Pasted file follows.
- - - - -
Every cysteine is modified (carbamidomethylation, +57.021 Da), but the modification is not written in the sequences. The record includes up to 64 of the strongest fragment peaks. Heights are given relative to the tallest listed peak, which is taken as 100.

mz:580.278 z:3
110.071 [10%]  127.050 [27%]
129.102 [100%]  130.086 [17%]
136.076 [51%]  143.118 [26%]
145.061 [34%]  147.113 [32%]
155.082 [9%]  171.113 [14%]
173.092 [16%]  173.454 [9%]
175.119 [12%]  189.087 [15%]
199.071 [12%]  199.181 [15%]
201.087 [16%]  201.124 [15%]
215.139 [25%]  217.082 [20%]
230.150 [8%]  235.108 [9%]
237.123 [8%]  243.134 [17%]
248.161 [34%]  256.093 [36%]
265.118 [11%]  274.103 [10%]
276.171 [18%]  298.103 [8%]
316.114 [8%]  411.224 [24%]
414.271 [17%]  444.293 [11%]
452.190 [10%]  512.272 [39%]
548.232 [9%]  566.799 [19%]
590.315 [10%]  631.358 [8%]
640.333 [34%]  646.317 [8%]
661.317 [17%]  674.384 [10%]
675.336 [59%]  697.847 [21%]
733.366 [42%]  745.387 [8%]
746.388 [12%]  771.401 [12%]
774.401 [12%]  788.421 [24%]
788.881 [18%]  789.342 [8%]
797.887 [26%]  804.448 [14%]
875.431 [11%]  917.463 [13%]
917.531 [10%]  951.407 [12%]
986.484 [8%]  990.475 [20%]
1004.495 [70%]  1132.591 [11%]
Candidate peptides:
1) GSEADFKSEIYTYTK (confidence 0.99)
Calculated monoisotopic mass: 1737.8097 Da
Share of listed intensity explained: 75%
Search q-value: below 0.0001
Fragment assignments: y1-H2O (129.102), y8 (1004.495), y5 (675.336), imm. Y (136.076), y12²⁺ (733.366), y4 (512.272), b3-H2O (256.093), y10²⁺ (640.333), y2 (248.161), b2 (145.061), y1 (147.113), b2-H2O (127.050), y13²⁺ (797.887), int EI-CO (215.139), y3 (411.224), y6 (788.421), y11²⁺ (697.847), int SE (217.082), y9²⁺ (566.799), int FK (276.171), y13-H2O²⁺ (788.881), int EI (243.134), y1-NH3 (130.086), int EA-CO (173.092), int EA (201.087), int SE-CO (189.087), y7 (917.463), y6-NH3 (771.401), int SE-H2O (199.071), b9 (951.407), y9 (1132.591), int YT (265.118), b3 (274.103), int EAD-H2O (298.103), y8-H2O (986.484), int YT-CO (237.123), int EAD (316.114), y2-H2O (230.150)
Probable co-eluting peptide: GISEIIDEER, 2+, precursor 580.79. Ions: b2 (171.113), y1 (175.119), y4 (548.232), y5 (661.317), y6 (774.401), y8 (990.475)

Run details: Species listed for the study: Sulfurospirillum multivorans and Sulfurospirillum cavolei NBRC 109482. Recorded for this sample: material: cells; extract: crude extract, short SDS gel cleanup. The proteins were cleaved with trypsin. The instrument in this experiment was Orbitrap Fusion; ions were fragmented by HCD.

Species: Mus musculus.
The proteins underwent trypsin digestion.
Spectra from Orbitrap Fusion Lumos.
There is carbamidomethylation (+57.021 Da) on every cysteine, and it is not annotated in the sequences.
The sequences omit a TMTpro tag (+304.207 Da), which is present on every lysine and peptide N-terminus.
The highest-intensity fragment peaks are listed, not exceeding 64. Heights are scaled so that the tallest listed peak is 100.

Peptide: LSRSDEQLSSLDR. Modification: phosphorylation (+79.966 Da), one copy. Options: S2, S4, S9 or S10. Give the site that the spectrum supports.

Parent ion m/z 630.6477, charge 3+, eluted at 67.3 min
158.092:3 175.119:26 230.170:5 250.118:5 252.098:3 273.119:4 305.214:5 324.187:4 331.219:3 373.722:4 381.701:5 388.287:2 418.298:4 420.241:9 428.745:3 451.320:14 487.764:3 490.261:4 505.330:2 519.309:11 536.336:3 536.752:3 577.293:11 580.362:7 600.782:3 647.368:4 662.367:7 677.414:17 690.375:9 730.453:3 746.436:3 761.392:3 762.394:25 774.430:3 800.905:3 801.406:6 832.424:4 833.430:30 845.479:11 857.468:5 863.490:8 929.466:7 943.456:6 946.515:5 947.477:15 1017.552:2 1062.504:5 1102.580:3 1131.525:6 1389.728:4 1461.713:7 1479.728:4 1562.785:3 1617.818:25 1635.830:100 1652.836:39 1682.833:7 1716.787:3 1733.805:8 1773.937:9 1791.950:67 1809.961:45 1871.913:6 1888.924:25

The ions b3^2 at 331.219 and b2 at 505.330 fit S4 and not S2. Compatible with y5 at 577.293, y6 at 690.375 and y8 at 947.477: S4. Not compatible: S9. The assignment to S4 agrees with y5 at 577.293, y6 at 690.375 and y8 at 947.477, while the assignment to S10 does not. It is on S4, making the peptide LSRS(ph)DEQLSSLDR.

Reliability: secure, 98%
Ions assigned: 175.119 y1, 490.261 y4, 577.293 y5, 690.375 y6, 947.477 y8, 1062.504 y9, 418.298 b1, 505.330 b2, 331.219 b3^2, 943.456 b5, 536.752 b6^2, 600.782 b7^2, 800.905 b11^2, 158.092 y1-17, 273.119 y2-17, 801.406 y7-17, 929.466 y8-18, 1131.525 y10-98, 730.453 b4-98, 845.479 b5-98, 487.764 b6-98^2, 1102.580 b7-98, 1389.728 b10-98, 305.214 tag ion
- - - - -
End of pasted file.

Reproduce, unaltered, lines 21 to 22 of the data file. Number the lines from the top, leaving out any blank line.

548.232 [9%]  566.799 [19%]
590.315 [10%]  631.358 [8%]